Otai is a fruit drink which is usu­ally made as a sum­mer­time refresh­ment. Sure, it can make an appear­ance at wed­dings and birth­day par­ties, too. Let’ s all agree, if there is a cel­e­bra­tion under­way in Tonga or Samoa, likely that otai will be at the cen­ter of the punch bowl. That bowl may be the hol­lowed out por­tion of a water­melon half.

    This blend of water and coconut milk takes it up a step with any vari­ety of pulped trop­i­cal fruits. Coconut, water­melon, mango, and pineap­ple are typ­i­cal. With water­melon so plen­ti­ful in Tonga, that choice is read­ily available.
  • Cucamel­ons

    What are Cucamel­ons and how are they used?
  • Egg­plants

    Selec­tion tips, dif­fer­ences and fla­vor pro­files of var­i­ous eggplants.

  • Fen­nel

    How to pick, store, and 3 ways to use fennel.

  • Fin­ger­ling Pota­toes

    Happy Potato Lover’s Month! Learn all about fin­ger­ling pota­toes.
  • Fresh Corn; Baby Corn; Sun­shine Rasp­ber­ries

    How to select corn; baby corn; intro­duc­ing new Sun­shine Raspberries.

  • Fresh Figs; Fresh Gar­banzo Beans

    David John dis­cusses sea­sonal items; mar­ket con­di­tion of figs; how to pre­pare fresh gar­banzo beans for a sum­mer treat.

  • Fresh Turmeric

    Turmeric: what it is, health ben­e­fits, prepa­ra­tion, usage.
  • Frit­tered Away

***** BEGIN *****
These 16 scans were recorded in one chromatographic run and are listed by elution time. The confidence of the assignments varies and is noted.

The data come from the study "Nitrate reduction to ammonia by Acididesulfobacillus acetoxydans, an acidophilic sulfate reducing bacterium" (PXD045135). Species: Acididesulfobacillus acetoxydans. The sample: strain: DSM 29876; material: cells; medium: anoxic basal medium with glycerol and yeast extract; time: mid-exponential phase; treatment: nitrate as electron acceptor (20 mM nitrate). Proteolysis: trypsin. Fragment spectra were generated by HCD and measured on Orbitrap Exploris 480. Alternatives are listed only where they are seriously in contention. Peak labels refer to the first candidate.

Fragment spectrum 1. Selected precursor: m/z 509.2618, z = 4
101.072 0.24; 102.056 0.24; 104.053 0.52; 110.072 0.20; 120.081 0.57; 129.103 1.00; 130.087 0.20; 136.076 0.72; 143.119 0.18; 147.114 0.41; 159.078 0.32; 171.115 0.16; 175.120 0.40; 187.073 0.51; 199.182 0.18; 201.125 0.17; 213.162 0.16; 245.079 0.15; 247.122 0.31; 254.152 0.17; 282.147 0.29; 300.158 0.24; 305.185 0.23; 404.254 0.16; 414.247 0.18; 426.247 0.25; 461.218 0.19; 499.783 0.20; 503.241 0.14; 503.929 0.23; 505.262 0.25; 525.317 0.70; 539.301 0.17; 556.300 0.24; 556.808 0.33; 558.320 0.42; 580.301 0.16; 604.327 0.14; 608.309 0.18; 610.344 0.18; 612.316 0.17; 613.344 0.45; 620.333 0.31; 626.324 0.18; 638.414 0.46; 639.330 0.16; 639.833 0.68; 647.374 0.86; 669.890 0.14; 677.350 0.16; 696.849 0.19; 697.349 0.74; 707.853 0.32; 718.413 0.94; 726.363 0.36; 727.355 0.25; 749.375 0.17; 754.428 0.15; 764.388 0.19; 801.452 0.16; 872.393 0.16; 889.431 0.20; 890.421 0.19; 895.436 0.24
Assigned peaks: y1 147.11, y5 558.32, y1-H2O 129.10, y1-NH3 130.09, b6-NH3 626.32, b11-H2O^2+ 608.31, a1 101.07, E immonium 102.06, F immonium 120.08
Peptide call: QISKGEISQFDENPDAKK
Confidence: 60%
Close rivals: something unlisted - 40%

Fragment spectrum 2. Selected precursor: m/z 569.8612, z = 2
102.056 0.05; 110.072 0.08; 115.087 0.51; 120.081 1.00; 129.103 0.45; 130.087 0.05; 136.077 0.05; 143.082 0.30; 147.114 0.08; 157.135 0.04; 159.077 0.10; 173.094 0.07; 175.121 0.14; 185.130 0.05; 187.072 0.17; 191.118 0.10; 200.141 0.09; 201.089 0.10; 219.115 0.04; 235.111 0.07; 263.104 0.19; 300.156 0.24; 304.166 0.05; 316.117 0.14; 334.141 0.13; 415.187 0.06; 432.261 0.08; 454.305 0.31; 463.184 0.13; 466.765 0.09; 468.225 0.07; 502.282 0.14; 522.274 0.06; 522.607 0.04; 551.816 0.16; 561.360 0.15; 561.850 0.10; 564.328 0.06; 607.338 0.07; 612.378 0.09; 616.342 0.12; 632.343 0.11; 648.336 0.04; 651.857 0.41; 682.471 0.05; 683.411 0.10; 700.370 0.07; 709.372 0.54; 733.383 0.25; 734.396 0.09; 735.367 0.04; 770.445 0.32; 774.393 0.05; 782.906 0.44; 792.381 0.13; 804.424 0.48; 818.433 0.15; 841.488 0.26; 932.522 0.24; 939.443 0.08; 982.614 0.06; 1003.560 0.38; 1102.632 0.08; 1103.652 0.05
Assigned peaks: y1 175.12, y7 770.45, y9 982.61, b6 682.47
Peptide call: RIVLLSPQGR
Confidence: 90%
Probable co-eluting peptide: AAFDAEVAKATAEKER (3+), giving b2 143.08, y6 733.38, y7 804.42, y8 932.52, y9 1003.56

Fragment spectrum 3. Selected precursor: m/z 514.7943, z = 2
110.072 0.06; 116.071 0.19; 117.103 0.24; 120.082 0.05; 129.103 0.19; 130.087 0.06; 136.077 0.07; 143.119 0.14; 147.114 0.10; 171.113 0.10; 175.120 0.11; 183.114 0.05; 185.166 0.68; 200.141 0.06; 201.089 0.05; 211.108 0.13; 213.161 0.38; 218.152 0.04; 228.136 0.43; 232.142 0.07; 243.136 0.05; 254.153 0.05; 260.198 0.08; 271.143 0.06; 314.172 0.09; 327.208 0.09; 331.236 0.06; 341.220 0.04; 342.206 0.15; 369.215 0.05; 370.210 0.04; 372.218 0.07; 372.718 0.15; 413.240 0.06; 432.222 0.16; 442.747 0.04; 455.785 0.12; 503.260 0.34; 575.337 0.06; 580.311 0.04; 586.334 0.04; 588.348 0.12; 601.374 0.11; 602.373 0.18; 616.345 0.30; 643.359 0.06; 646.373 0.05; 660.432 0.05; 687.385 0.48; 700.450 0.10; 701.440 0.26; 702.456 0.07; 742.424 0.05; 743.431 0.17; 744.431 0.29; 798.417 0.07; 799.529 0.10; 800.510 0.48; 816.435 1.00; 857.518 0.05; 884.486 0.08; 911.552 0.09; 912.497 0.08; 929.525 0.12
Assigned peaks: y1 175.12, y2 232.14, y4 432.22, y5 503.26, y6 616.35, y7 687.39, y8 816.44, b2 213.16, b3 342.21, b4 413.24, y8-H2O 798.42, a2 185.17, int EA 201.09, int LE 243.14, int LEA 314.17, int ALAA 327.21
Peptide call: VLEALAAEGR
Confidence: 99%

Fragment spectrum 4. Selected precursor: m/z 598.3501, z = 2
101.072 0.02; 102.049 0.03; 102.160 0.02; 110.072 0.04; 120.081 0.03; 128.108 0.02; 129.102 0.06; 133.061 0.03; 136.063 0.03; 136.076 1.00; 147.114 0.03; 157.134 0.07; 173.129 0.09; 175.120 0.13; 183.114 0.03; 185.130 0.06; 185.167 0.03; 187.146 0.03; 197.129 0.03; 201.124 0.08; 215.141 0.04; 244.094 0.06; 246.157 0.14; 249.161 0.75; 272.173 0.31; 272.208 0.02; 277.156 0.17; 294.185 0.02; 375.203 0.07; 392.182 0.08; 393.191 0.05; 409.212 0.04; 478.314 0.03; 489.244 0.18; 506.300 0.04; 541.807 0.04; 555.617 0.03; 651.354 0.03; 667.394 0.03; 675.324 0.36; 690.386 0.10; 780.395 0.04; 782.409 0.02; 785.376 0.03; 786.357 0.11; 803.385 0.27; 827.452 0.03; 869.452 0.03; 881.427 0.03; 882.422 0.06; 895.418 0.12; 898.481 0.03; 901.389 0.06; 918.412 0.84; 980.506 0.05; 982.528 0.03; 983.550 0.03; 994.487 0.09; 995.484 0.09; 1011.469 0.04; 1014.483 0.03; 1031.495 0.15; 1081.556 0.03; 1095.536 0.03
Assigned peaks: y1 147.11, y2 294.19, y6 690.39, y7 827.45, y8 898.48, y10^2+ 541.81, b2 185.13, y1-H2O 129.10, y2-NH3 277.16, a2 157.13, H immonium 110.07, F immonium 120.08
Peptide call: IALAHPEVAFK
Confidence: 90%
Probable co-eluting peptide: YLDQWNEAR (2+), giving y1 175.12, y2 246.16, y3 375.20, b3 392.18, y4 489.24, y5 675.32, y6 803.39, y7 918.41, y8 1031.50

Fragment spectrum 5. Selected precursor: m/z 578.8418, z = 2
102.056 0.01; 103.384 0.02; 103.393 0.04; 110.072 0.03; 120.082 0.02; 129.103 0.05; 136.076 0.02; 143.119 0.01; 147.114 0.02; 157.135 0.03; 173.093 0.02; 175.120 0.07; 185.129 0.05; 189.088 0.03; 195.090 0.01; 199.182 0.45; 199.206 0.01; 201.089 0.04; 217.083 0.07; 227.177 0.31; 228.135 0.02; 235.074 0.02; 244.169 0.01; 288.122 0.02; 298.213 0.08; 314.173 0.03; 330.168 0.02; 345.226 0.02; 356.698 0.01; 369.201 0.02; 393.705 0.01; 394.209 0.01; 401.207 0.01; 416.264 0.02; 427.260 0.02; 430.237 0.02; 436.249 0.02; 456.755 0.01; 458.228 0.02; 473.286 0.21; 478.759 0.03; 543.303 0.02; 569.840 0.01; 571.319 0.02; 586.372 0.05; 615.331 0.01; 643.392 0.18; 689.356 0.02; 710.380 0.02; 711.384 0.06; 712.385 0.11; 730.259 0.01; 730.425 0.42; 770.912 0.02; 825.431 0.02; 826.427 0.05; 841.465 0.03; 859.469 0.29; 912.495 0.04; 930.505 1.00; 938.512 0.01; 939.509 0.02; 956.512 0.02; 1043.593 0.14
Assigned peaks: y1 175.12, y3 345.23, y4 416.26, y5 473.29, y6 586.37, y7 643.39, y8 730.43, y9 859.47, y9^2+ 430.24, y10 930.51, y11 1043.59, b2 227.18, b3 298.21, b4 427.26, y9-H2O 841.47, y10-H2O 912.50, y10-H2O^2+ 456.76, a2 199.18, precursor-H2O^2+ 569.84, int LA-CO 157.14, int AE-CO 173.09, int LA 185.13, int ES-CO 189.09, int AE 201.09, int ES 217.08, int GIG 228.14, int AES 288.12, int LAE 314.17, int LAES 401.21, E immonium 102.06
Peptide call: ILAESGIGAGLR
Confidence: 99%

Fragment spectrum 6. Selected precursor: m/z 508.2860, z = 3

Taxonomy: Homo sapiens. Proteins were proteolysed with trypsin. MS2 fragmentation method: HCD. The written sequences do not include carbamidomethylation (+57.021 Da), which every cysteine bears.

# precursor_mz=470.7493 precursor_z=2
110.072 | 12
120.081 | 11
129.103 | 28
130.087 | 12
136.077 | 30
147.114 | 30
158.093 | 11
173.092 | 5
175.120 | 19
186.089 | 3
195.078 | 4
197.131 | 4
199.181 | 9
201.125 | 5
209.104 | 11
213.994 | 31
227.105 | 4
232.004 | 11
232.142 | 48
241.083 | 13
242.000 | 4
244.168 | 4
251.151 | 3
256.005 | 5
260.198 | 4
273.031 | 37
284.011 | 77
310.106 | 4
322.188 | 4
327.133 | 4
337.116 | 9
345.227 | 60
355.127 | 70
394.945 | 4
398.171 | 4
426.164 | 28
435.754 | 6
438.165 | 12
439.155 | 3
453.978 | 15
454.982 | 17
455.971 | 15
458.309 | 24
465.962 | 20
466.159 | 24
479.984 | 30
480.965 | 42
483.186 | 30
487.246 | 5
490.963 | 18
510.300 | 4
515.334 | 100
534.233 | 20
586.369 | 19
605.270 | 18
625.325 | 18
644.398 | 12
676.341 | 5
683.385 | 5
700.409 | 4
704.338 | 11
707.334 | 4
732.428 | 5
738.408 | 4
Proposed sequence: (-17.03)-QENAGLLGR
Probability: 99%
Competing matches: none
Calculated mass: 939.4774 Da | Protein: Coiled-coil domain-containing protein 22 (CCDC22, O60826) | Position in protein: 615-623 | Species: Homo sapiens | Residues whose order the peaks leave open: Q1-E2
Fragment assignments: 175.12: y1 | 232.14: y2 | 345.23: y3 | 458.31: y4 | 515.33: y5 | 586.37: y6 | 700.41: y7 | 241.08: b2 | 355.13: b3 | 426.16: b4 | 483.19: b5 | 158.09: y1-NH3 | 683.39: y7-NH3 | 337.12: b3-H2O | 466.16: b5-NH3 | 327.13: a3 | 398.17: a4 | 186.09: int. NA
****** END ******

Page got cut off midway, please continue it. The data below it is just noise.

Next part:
Those irre­sistible sweet and savory deep-​fried cakes we drool over are inspired and rein­vented with sur­pris­ing new components.

    Tra­di­tional frit­ter fill­ings at the top of any list are apples or corn. Con­ven­tional wis­dom goes west when adap­ta­tions call for jalepenos, sweet pep­pers or maple syrup.

    Pop­u­lar and ver­sa­tile, most frit­ters get away with being served at break­fast, lunch, din­ner and snack time.

    We dare to men­tion more “pump­kin and spice” duos in this con­ver­sa­tion. Pump­kin and rose­mary frit­ters would be an orig­i­nal win­ner. But­ter­nut squash and sage are too.
  • Gar­nish

    gar·nish: verb To enhance in appear­ance by adding dec­o­ra­tive touches; embell­ish. To dec­o­rate (pre­pared food or drink) with small col­or­ful or savory items.
    To some, food or drink gar­nishes might seem like an unnec­es­sary “add on” orna­ment tacked on to the side of the plate or glass.

    Truly, they play a sig­nif­i­cant role in the diner’s expe­ri­ence and enjoy­ment of the meal, bev­er­age or dessert.

    Typ­i­cally con­sist­ing of an edi­ble com­po­nent, a gar­nish bright­ens the plate and gives us an indi­ca­tion of what the fla­vors ahead will be.

    Gar­nishes can take many forms depend­ing on the food appli­ca­tion. Fresh herbs, sweet berries, chopped, sliced or carved fruits or veg­eta­bles, sauces, nuts and seeds are all good gar­nish candidates.

    There are three base­line rules for garnishes: